Bringing water to NAWS
Intake structure becomes focus
The federal permitting process is the current hurdle to clear in the effort to develop an intake to eventually bring water from Lake Sakakawea into the Northwest Area Water Supply project.
“I know we have all been waiting to make sure we get water out of the lake, and we are getting closer on that,” Andrea Travnicek, director of the Department of Water Resources, told the legislative Water Topics Overview Committee in Minot Tuesday. The goal is to complete an intake, biota treatment plant and pumping structures to allow for water to flow from the lake to Minot.
Despite issues with permitting, funding, construction complexities and supply chain concerns, Travnicek noted, “We are making progress.”
The first contract on the interior work at the Snake Creek facility does not require U.S. Army Corps of Engineers permission, which allowed for advertisement of bids. Bid opening has been scheduled for this week. The intent is to finish work under contract one by the spring of 2024.
Contract two requires a federal 408 Permit to proceed.
“So we are working hand in hand here with the Corps, making sure that we’re answering any questions,” Travnicek said. “This permit is extremely important for us to be able to move forward in a timely manner. And this is where it’s that six- to 12-month timeframe. We’ve heard worst-case scenario could be 18 months.”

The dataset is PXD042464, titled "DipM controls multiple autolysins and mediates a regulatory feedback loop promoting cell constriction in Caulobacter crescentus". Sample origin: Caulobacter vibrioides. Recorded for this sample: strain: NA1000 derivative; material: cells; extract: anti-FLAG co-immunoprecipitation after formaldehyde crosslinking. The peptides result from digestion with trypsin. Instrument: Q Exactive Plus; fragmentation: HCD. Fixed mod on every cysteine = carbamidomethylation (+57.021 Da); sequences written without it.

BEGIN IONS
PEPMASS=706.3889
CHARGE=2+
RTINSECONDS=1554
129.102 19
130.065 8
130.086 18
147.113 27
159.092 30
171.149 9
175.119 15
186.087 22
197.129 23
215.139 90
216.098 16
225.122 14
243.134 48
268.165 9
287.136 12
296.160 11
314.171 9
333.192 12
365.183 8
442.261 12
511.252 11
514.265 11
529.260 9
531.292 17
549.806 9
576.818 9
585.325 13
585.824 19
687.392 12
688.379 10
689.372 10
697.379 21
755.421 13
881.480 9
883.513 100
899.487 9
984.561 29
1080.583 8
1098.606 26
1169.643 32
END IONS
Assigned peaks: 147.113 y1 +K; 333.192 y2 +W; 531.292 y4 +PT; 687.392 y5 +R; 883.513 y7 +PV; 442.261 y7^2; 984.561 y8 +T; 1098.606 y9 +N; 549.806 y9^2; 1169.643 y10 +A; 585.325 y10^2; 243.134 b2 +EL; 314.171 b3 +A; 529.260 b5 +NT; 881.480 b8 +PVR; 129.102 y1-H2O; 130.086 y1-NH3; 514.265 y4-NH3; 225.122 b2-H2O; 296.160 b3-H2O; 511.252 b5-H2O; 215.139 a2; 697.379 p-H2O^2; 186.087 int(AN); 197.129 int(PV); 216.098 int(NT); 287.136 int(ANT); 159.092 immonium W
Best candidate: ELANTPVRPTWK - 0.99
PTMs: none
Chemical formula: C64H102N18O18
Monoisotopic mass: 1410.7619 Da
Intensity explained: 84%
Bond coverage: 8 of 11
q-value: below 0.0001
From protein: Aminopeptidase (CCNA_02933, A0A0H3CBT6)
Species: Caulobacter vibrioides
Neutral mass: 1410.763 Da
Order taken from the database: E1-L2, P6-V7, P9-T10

Due to funding issues at the federal level that were slowing the Corps ability to process Section 1156 agreements, the State Water Commission approved spending more than $200,000 to fund that process and ensure the agreement for the intake, Travnicek said.
Pending the federal permit, bidding for contract two is likely to take place in 2023. Contract two will have two phases — one for a discharge pipeline to move water to the biota treatment plant at Max, which should happen by winter 2023, and the other for the permanent intake structure to be completed in 2024 or 2025, Travnicek said.
Substantial completion is expected on the biota treatment plant at Max before the end of December, with final completion in June 2024.
The Max treatment plant is necessary to address concerns in Manitoba about potential biota transfer from the Missouri River system into the Hudson Bay system. From Max, water will be piped to the Minot Water Treatment Plant for further treatment and distribution throughout the region.
“This is very unique. This is the only place in the country, in the world, where we’ve got two water treatment plants,” Travnicek said.
The City of Minot expects to hire three to five operators. The cost of operation and maintenance is a federal responsibility. The federal government will contract with the state, which will contract with the City of Minot for operation.
Tavnicek said her department has discussed federal funding with the state’s congressional delegation. The state receives Municipal, Rural & Industrial water funding, but those federal dollars are capped, she said.
“We will meet our cap then,” she said. “That’s why we have the discussions with the federal government and the federal delegation – to see what our next steps will be in regards to that.”